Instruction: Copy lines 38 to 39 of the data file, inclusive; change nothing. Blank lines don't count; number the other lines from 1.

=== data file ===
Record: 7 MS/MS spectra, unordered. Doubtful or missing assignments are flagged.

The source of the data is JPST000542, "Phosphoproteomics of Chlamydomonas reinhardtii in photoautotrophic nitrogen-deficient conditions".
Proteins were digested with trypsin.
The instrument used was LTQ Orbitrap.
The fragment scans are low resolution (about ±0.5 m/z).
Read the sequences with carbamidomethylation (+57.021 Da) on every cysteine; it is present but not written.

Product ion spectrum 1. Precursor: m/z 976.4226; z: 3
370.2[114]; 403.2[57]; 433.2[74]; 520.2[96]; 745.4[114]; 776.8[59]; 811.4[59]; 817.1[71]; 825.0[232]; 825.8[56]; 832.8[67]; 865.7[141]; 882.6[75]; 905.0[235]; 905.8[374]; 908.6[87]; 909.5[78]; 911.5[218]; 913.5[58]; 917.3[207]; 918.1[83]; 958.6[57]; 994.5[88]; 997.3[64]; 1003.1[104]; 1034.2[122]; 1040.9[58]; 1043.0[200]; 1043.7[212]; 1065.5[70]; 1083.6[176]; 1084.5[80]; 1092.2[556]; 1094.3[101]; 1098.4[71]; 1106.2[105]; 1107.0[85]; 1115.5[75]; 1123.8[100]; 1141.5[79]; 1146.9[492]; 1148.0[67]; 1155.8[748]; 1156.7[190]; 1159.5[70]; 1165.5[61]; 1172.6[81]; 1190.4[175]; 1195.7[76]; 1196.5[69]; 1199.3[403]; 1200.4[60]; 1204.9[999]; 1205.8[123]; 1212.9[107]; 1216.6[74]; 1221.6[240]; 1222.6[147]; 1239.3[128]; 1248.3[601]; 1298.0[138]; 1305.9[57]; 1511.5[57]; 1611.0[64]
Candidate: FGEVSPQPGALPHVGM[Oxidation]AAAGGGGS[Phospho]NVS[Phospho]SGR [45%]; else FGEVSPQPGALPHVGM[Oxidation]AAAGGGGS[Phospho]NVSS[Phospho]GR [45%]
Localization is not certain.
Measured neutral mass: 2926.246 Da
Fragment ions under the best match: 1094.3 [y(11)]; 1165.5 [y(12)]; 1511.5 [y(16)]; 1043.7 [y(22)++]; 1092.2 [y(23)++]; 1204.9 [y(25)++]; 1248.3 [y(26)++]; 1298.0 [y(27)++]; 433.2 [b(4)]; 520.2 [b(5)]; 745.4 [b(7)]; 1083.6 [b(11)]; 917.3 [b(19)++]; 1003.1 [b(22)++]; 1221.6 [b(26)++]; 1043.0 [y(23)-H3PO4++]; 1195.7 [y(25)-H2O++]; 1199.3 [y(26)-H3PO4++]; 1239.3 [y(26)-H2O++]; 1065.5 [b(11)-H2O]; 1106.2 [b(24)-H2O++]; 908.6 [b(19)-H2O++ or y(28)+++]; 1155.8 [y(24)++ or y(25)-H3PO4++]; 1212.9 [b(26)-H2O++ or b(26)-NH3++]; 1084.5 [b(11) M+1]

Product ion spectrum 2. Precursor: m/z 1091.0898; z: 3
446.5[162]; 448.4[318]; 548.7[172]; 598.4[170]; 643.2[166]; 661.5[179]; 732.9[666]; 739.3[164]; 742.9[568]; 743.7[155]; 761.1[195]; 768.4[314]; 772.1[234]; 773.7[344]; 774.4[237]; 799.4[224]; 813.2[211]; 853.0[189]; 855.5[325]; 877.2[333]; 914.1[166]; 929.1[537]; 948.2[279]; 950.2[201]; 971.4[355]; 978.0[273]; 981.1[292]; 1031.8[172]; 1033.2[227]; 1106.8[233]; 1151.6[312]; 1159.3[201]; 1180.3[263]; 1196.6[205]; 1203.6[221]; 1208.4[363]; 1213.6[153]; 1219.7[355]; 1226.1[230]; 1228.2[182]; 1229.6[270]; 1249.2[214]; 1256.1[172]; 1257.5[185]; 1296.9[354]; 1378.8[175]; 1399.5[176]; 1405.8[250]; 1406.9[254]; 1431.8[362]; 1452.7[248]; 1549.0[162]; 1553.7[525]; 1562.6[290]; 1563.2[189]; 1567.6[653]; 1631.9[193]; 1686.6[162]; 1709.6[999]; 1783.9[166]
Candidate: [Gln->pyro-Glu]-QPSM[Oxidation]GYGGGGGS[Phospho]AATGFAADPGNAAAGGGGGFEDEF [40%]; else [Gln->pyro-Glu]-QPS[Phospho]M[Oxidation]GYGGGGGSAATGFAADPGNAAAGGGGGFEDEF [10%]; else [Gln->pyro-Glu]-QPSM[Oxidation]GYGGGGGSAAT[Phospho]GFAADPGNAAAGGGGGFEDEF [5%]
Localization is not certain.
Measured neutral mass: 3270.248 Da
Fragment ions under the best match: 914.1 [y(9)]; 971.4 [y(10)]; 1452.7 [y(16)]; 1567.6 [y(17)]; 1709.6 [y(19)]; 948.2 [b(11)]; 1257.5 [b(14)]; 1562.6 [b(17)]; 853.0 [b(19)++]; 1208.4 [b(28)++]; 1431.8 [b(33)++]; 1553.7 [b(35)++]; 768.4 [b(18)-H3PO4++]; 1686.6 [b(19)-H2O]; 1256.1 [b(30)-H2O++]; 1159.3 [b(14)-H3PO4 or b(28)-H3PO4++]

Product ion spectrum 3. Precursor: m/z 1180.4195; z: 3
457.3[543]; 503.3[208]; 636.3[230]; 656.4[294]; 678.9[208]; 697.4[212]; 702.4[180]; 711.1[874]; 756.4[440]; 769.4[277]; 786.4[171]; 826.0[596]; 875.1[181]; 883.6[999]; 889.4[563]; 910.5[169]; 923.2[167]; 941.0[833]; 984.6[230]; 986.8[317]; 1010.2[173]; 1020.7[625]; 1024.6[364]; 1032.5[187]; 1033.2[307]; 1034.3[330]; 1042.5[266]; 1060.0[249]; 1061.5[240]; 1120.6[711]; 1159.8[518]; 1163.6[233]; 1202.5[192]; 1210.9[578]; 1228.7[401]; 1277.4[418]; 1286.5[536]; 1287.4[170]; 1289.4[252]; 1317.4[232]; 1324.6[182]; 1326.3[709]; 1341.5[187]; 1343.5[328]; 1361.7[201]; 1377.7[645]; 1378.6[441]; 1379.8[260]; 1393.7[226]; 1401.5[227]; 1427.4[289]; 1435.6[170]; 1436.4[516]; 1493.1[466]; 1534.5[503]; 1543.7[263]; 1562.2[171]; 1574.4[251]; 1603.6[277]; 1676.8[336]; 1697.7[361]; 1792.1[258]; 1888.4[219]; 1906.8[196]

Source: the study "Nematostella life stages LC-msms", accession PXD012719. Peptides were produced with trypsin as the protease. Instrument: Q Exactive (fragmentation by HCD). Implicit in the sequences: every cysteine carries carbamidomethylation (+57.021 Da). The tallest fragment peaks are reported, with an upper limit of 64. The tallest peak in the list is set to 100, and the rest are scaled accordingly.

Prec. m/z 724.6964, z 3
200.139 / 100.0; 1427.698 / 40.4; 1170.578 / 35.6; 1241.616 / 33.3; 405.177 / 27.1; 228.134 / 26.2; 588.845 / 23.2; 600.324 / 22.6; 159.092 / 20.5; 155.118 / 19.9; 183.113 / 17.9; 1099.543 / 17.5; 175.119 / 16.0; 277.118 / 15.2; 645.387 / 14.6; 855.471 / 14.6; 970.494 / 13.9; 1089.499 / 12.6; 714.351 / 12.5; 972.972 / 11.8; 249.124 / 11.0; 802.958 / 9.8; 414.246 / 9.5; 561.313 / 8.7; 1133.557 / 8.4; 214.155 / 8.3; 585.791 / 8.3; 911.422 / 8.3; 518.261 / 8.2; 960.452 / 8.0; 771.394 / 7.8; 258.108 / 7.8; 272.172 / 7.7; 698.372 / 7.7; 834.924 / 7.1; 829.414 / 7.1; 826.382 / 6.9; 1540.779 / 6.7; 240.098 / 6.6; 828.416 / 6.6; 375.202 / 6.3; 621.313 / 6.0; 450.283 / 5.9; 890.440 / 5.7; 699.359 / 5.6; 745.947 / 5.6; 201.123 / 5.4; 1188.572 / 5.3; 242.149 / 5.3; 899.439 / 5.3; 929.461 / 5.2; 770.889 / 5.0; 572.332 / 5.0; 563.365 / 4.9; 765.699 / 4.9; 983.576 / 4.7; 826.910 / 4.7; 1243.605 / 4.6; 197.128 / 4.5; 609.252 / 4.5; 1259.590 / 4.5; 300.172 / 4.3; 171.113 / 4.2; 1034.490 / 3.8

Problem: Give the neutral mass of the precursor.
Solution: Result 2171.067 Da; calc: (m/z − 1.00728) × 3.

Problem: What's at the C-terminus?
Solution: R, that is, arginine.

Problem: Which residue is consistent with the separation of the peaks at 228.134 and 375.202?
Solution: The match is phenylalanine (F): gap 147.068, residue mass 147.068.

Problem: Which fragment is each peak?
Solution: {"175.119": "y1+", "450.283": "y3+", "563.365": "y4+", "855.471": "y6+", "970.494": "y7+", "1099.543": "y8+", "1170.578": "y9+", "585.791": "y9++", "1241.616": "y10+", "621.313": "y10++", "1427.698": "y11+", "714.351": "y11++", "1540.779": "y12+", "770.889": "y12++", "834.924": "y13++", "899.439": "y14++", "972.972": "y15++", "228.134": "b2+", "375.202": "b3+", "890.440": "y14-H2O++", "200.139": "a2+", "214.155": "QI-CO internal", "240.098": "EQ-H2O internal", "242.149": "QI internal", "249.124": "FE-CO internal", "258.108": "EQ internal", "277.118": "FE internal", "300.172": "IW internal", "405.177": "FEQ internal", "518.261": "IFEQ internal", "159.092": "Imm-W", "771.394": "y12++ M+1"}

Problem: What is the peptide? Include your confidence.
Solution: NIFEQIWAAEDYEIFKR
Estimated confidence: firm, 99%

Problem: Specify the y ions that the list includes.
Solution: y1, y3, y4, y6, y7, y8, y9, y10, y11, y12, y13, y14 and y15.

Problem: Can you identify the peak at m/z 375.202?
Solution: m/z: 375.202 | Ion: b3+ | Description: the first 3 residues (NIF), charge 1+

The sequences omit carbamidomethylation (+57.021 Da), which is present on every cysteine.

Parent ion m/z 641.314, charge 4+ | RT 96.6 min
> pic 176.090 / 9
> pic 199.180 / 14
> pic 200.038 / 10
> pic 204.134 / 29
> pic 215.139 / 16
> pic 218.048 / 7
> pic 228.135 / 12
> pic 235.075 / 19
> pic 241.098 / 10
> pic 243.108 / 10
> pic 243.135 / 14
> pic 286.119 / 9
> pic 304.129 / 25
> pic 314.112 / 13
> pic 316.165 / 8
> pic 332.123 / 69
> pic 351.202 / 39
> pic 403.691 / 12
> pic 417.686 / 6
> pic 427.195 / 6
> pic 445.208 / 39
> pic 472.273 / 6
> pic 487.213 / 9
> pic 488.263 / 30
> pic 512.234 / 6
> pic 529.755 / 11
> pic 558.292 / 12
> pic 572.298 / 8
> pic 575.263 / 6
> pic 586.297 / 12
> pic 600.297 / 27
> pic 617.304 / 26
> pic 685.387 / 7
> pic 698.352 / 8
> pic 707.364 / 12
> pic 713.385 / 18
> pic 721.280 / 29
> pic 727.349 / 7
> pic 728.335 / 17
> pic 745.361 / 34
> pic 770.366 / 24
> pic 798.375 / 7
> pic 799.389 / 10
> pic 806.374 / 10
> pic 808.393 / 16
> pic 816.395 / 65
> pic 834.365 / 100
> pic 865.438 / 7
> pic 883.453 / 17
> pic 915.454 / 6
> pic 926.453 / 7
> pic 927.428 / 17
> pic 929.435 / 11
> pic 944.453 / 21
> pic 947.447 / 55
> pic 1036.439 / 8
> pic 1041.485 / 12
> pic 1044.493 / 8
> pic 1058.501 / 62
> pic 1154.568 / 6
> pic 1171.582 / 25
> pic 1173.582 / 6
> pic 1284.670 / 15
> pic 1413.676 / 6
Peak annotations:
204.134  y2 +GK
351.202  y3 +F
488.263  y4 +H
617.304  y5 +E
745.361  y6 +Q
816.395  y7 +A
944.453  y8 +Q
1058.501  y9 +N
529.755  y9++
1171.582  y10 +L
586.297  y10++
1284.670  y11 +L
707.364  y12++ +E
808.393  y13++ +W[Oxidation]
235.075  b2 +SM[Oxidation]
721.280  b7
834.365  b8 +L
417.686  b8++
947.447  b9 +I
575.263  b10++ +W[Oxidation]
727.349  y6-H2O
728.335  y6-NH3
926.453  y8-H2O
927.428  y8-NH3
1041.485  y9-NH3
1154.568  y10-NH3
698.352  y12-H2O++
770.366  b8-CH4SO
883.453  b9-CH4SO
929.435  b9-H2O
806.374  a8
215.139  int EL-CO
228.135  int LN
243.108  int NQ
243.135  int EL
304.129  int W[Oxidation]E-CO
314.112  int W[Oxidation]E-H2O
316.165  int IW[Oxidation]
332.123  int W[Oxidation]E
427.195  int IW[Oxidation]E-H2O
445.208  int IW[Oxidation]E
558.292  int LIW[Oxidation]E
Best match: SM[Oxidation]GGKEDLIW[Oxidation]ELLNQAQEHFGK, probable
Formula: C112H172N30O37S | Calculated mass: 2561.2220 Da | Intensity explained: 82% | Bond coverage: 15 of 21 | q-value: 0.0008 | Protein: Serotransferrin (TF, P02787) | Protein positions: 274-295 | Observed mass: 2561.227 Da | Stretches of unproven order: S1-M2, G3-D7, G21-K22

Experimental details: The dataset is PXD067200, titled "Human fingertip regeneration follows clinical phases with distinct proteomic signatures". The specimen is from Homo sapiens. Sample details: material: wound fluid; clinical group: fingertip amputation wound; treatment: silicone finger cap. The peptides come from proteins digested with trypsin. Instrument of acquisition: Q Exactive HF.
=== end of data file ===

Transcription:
Solution: m/z: 375.202 | Ion: b3+ | Description: the first 3 residues (NIF), charge 1+

The sequences omit carbamidomethylation (+57.021 Da), which is present on every cysteine.